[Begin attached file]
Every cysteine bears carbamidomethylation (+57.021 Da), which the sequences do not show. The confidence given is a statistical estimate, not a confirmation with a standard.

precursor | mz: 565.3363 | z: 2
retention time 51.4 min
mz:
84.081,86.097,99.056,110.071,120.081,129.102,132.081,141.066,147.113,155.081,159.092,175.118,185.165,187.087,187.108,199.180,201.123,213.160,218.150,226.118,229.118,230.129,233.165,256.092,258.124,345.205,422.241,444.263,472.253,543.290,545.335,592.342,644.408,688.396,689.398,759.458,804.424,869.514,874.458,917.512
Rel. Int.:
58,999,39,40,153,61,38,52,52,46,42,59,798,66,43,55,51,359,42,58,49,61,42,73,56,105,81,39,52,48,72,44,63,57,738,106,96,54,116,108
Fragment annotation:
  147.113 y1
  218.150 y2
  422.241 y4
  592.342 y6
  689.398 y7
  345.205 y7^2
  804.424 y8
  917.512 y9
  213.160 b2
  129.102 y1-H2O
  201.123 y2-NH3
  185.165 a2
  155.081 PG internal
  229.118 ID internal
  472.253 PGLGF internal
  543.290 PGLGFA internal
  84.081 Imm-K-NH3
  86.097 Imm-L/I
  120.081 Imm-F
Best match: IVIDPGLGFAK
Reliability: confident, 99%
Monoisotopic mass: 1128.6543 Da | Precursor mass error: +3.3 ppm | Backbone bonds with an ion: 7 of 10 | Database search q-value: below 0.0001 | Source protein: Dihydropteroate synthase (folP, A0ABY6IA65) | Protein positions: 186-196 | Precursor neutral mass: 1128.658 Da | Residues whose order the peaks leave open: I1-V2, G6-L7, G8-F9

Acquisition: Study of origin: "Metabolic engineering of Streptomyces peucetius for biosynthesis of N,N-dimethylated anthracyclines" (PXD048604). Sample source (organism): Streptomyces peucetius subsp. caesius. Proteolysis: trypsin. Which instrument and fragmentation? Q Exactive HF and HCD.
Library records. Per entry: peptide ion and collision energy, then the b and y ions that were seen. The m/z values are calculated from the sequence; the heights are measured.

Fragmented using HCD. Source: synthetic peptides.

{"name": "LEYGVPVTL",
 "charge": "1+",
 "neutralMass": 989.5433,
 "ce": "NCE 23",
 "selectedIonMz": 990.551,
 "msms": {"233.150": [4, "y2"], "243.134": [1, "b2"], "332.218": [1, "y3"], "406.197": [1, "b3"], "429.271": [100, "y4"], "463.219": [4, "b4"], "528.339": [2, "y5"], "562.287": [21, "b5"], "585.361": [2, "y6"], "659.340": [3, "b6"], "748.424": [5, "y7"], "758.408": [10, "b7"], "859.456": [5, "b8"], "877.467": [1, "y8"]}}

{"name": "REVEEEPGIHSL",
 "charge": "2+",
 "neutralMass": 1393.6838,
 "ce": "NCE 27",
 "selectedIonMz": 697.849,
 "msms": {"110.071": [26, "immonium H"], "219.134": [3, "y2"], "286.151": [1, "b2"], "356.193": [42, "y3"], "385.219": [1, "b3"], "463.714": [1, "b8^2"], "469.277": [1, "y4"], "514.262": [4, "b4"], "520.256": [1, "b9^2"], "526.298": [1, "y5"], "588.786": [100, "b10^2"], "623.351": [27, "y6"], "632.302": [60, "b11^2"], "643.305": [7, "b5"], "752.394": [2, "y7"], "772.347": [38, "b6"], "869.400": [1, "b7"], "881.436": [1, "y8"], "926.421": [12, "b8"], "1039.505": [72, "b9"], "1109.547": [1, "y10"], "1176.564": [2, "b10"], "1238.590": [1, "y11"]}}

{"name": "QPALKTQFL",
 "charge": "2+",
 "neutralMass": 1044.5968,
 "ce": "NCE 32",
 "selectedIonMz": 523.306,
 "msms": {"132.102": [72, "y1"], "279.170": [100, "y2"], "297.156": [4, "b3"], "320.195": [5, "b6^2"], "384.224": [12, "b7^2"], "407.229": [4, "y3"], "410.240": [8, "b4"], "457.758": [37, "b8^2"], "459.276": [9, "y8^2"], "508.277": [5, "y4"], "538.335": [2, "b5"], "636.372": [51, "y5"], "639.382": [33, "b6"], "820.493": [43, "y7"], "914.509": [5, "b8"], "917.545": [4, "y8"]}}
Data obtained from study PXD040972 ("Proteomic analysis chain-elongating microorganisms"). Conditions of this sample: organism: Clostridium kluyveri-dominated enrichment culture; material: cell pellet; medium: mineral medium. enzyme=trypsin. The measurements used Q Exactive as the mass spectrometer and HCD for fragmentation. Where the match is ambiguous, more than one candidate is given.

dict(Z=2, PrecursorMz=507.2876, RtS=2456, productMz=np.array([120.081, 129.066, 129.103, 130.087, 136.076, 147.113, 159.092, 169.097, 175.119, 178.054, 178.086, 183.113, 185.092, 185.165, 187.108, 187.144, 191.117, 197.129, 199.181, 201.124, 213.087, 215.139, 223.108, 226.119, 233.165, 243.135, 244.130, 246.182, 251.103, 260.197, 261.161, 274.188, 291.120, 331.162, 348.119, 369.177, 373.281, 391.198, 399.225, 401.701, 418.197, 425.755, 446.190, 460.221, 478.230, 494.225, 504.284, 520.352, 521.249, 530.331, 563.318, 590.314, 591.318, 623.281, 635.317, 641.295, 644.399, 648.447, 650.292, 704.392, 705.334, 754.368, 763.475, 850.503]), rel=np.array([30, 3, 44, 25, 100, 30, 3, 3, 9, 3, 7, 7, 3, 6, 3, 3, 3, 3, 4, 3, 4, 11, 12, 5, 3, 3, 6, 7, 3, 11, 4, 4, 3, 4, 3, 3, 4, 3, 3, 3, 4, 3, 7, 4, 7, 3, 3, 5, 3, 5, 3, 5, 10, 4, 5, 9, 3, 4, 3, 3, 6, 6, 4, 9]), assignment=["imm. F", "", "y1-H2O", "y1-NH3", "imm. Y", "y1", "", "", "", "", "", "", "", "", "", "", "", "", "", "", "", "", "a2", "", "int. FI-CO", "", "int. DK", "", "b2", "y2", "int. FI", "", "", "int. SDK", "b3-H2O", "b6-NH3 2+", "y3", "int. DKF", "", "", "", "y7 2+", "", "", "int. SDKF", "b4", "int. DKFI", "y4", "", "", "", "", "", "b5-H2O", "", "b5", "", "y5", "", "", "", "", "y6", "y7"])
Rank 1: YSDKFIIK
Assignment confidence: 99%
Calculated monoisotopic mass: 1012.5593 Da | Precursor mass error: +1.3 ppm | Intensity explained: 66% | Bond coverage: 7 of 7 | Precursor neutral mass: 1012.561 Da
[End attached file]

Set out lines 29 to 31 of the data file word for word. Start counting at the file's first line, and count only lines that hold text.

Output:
Reliability: confident, 99%
Monoisotopic mass: 1128.6543 Da | Precursor mass error: +3.3 ppm | Backbone bonds with an ion: 7 of 10 | Database search q-value: below 0.0001 | Source protein: Dihydropteroate synthase (folP, A0ABY6IA65) | Protein positions: 186-196 | Precursor neutral mass: 1128.658 Da | Residues whose order the peaks leave open: I1-V2, G6-L7, G8-F9

Acquisition: Study of origin: "Metabolic engineering of Streptomyces peucetius for biosynthesis of N,N-dimethylated anthracyclines" (PXD048604). Sample source (organism): Streptomyces peucetius subsp. caesius. Proteolysis: trypsin. Which instrument and fragmentation? Q Exactive HF and HCD.